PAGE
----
Debate.org does not have some sinister commercial purpose
Two years ago, Juggle acquired debate.org for over $160,000. They have not put advertising on the site.
CEO Stephanie Leffler wrote that
"intelligent, well researched content has value far beyond its potential advertising revenue"
When she says "value" she doesn't mean actual value. She's talking about "intangibles" such as "credibility" and "relevance". There is nothing strange or sinister about that. I like to think of debate.org as a work of Art. Art is expensive. As Oscar Wilde famously said, "All art is quite useless." We still love it, though.
One of the Juggle companies, CrowdSource, offers a service called "content moderation". The description says, "From product reviews and forum posts to profile photos and more, CrowdSource workers can moderate all types of user-generated content." It sounds like "moderation" means faking posts online in discussion forums. But this has nothing to do with debate.org. It's a separate company.
Another of Juggle's companies, write.com, employs over 26,000 online writers to do short assignments. They have almost completed half a million assignments! Congratulations, write.com.
To join write.com, you need to do an assessment where you answer multiple-choice questions about grammar and style. Here's one of the questions
Choose the example that is NOT a word and phrase preference (in accordance with the style guide).
Note at the end of the question how it says "forum posts and debate arguments". I don't take this to mean that they regularly pay writers to write stuff for forum posts and debate arguments, and even if it does mean that, I don't see what it has to do with debate.org.
2. Juggle (and not Stephanie Leffler) bought debate.org. Debate.org is not a nonprofit (there is no donation option).
3. The goal of a for-profit company is to make a profit. One way to make a profit is to introduce advertising. However, according to Pro's own source (http://www.debate.org...), introducing advertising is expected to yield only about $5 a day, an insignificant amount (it would take over 54 years of advertising to make up the money spent in buying debate.org).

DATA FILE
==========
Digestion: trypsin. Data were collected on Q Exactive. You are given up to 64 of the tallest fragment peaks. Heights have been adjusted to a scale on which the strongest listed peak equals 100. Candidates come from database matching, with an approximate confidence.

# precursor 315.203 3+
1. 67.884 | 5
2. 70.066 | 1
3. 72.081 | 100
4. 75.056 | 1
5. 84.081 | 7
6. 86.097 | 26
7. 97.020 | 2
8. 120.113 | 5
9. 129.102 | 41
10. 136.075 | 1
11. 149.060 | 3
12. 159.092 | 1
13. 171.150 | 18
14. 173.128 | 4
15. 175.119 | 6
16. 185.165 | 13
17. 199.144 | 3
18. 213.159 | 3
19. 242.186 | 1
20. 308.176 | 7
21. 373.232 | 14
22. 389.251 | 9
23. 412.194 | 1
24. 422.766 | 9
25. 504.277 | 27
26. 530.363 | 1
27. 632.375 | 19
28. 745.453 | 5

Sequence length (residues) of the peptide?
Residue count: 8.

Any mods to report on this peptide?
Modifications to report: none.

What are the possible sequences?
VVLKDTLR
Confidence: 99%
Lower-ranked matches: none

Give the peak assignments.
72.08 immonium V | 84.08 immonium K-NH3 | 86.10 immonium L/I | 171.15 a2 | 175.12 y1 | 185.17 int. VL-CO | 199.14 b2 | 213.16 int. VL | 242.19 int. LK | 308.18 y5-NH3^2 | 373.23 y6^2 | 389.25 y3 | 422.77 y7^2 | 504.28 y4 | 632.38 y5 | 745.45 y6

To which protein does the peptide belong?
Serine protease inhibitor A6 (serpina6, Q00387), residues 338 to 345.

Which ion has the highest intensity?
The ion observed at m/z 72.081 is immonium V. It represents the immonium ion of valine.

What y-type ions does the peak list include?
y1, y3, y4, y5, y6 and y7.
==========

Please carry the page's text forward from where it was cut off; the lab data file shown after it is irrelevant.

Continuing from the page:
4. This presents a paradox - why would a for-profit company choose to spend $160,000 on "expensive", "useless" "art" that does not help the company make any money? Art is for individuals, not for-profit companies.
5. One possible explanation is that Juggle hopes to improve debate.org before selling it (along with all the debates and user information) to another company. Indeed, like Philip Ferreira, it is expected that Juggle would be willing to sell debate.org for a reasonable large bid (over $160,000).
6. CEO Stephanie Leffler supports this interpretation: "intelligent, well researched content has value far beyond its potential advertising revenue" suggests that Leffler foresees her company using the content on debate.org for commercial purposes and not mere advertisements.
7. Juggle not only intends to make money off of debate.org, but also intends to do so by putting the "intelligent, well researched content" to sinister, commercial uses. Making a profit by using the intellectual property of others (the users of the site) in ways that the creators of the intellectual property did not intend is quite sinister.
8. Thus the resolution is negated.
"When she says "value" she doesn't mean actual value"
Typically, when someone uses the word "value" they actually mean "value."
"She's talking about "intangibles" such as "credibility" and "relevance"."
Credibility and relevance do not provide enough value to offset spending $160,000 on the site.
"One of the Juggle companies, CrowdSource, offers a service called "content moderation"."
Note that this service generates a profit for Juggle. Juggle, being a for-profit, wants to make money off its services, including debate.org.